Oregon's Vernon Adams finding his groove after early injury
The Ducks (6-3, 4-2 Pac-12 ) will no doubt need him in top form on Saturday when they visit No. 7 Stanford (8-1, 7-0) in a game that could decide the Pac-12 North.
Stanford sits atop the standings but Oregon could still defend its division title with victories over the Cardinal and in the final two games of the season, combined with a Stanford loss to Cal in the Big Game. It seems unlikely, but it's still possible.
''We don't want to be just completely thinking about the Pac-12 North, but it's in our minds, definitely,'' Adams said. ''Hopefully, we just get this win and things happen. We've got to win one game at a time and go from there.''
Adams transferred to Oregon for his senior season, looking to pick up where Heisman Trophy winner Marcus Mariota left off.
It wasn't to be. Adams broke his right index finger in the season opener against his former team, Eastern Washington. He struggled with the injury for a time before he retreated to the sidelines for games against Colorado and Washington State.
He returned three weekends ago at Washington, where the Ducks won 26-20 to kick off what is now a three-game winning streak.
Adams threw for 315 yards and four touchdowns in Oregon's 61-55 triple-overtime thriller against Arizona State, and then had 300 yards passing and another four touchdowns last weekend in a 44-28 win over California. His highlight reel from the latter game also includes a dramatic keeper that Adams capped by somersaulting over a defender and into the end zone.
Overall, Adams has thrown for 1,468 yards and 14 touchdowns with five interceptions in six games this season. He's also rushed for 145 yards and two more scores.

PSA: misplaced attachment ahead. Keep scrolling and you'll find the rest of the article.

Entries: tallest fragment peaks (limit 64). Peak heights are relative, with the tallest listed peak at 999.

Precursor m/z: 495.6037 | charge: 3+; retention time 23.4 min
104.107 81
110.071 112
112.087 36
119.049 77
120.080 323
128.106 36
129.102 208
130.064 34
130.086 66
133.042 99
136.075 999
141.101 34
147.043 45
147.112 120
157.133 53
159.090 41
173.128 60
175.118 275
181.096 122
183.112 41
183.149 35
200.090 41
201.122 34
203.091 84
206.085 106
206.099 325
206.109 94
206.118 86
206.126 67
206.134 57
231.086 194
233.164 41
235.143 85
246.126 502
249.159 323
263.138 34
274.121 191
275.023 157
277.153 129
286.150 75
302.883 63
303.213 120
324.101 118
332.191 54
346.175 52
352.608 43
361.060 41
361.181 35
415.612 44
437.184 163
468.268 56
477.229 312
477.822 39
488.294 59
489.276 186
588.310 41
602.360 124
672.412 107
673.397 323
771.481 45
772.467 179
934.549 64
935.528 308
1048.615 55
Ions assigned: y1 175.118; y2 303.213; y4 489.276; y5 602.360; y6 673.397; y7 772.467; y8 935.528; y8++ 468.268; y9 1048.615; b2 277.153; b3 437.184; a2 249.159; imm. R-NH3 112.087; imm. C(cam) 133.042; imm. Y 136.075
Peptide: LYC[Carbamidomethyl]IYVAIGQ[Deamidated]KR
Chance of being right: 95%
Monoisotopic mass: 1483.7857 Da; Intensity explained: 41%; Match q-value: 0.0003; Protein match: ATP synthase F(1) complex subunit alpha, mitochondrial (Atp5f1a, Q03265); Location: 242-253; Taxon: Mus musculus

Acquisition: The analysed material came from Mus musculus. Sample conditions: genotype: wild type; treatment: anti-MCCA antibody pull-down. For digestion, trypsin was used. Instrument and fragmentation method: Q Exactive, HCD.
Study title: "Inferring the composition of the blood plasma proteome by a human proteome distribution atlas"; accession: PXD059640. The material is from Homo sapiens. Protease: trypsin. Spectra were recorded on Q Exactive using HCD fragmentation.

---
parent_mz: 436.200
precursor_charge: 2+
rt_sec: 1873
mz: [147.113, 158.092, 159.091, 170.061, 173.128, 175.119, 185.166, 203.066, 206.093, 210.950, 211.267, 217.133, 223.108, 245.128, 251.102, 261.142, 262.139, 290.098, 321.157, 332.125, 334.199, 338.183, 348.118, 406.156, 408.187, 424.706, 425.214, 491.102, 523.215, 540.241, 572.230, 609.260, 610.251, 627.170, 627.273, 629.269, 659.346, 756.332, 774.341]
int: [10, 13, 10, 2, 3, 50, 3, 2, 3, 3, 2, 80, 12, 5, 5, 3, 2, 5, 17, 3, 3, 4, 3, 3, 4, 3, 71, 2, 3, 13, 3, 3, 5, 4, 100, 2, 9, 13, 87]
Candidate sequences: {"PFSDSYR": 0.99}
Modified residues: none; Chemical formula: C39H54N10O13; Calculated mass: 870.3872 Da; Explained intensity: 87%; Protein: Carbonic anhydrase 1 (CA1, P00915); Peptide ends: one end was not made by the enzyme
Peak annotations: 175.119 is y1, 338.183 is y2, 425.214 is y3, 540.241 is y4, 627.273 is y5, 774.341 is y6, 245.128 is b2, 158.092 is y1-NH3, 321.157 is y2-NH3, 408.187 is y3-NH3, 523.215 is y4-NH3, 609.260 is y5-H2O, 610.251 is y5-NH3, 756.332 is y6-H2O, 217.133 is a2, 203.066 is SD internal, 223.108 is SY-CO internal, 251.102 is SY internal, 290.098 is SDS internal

''He was pretty much a national story before he got to Oregon,'' Stanford coach David Shaw told reporters Tuesday. ''He is an exciting player with a strong arm. He's a dangerous football player. He is back to doing those things that caught everyone's eye.''
At least for right now, Adams is most concerned about fixing those interceptions. Both of his picks against Cal came in the end zone.
''I've got to clean that up if we want to be a better team,'' he said. ''I've definitely got to clean that up.''
Adams was helped against Cal by his offensive linemen, as well as the Ducks' running game, which churned out 477 yards on the ground - led by Royce Freeman with 180. Overall, Oregon had a school-record 777 yards in total offense.
''Oregon's always been known for having a ton of playmakers, so for us to get that rolling in the past couple of weeks feels great,'' said junior receiver Bralon Addison, who pulled down a pair of touchdown passes from Adams in the Cal victory. ''We're going to continue to get better.''
But that's going to be a challenge against Stanford, which ranks atop the Pac-12 for total defense, allowing opponents just under 339 yards per game and only 20 total touchdowns. Oregon may have one advantage if Adams can keep his upward trend going: Stanford's pass defense is ranked 10th in the league, allowing just over 213 yards a game.
Stanford has won eight straight games and will clinch the North outright with a victory over Oregon.
The Ducks are underdogs on Saturday, but the series with Stanford is marked by a couple of recent upsets. In 2012, Oregon was ranked No. 1 when Stanford and freshman quarterback Kevin Hogan visited Eugene and pulled off a 17-14 overtime victory. The Cardinal went on to win the Pac-12 championship game before beating Wisconsin in the Rose Bowl.
Stanford played spoiler again the next year, beating the then-No. 2 Ducks 26-20. The Ducks went on to lose to Arizona down the stretch and wrapped up the season in the Alamo Bowl.
Adams said he's feeling more confident in his role since his return, and he's also tried to be a more vocal leader.
''I feel really good; I'm very confident with the offense now. I've got my reads down,'' he said. ''All we can do is just keep it rolling, you know? One game at a time.''